CASL Slips to 2013

The Financial Post reported last week that Canada's new anti-spam law won't actually take effect until 2013.

(Hat tip:

SMS Spam: Google Voice is Helpful

That we can now report SMS spam to various wireless carriers is a good thing, but the process is still overly complicated and I'm doubtful that enough people take the time to report SMS spam received. I have Verizon Wireless, and the spam reporting robot gets confused and, for example, won't accept a spam report about a message received from a short code. One hopes that gets addressed at some point in the future, and that something, somewhere happens to give us end consumers some confidence that something useful is actually being done with the complaints received.

Spam Complaints Matter

When you're fighting spam, you reach out to a lot of different people. If you received spam and you're savvy enough, you send it to the ISP from whence it originated, and ask them to take action to make the spam stop. If you work for an ESP or a blacklist group, you might reach out to the sender and ask them to prove that this person opted-in, with details, in order to resolve the "he said, she said" situation inherent to most spam complaints.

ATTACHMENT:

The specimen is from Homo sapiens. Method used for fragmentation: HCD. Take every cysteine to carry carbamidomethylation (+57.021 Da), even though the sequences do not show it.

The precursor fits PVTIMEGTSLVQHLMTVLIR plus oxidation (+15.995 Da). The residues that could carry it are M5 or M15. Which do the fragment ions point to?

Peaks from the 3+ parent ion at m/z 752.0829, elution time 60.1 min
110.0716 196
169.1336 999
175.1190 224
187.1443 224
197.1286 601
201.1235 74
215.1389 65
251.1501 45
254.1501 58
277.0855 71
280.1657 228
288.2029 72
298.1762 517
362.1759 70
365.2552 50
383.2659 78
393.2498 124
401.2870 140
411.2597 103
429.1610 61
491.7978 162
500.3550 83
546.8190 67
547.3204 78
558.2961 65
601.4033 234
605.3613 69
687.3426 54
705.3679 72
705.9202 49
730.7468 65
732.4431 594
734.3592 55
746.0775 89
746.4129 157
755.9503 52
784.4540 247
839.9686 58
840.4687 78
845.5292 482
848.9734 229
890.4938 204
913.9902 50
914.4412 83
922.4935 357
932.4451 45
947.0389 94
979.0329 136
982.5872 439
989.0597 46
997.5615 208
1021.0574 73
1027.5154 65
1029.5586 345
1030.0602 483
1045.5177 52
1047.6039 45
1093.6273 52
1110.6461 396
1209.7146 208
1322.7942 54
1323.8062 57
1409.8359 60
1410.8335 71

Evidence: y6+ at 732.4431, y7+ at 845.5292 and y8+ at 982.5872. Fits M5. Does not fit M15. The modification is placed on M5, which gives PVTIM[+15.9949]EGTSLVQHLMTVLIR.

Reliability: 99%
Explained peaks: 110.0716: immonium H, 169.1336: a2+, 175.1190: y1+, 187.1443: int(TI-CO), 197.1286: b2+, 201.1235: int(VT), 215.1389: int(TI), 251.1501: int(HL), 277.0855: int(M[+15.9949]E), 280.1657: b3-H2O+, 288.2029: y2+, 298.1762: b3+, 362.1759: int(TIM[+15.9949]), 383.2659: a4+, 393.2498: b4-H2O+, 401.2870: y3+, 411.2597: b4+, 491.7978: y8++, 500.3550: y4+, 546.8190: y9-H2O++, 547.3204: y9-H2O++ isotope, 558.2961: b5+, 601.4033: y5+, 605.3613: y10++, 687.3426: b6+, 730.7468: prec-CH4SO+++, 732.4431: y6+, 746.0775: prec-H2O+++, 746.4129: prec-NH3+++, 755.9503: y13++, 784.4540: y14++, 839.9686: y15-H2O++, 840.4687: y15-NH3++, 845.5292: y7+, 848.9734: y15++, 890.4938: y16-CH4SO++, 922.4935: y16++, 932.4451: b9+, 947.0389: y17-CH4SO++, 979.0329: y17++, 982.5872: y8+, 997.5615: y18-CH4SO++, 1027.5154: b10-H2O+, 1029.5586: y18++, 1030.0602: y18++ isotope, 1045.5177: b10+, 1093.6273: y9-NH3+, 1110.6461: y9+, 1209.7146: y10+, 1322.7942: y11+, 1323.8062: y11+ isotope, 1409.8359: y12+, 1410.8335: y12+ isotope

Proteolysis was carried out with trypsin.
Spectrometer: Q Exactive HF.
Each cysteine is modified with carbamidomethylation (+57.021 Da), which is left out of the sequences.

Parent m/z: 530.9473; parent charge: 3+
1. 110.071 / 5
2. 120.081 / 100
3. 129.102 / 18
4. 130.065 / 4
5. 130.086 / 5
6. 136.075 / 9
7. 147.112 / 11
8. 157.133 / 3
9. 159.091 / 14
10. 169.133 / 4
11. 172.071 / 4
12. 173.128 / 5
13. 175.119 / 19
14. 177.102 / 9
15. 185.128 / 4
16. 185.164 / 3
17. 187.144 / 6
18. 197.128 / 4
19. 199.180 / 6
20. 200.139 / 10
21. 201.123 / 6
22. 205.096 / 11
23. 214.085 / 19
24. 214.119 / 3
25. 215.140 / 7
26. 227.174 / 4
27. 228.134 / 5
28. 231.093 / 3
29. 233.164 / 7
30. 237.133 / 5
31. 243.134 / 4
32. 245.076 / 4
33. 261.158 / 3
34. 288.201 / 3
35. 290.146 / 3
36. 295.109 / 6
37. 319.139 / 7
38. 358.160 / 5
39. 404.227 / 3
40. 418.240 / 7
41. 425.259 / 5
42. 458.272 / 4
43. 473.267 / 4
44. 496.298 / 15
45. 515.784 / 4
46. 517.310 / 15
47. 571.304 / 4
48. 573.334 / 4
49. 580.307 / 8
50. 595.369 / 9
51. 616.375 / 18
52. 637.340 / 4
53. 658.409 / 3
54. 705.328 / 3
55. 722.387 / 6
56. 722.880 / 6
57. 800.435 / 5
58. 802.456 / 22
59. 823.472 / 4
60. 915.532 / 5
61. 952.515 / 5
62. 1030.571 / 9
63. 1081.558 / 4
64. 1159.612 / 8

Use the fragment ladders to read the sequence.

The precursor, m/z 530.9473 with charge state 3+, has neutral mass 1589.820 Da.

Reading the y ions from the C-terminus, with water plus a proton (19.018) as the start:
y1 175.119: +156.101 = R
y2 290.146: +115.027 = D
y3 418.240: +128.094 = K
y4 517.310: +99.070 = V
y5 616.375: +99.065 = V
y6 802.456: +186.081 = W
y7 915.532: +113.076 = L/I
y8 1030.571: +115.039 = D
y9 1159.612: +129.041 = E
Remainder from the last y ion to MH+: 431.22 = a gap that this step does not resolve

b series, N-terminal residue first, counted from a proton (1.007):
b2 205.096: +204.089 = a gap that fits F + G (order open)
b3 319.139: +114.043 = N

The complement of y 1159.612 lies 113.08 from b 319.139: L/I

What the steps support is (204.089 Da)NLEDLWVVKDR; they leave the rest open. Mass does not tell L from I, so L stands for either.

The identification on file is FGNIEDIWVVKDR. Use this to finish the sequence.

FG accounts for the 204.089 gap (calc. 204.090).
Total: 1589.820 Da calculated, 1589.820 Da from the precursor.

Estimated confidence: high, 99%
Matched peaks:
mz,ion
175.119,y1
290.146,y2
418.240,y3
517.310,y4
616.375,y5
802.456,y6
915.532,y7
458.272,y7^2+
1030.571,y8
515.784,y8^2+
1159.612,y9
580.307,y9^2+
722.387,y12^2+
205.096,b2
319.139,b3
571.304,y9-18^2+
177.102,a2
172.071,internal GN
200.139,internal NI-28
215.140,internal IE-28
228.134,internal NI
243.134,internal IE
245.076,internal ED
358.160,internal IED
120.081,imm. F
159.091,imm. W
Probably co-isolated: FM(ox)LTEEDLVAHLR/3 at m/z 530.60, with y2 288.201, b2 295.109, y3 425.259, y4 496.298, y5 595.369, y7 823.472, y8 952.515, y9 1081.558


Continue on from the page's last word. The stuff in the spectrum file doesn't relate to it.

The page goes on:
A flippant, but true, response.

Almost every time a sender I'm talking to is dealing with a Spamhaus issue, they ask me, "Why now? Why did I get blacklisted today, when I've emailed this very same list three times previously." The answer I have, might be kind of flip, but I think it's appropriate: "Do you get a ticket every time you speed?"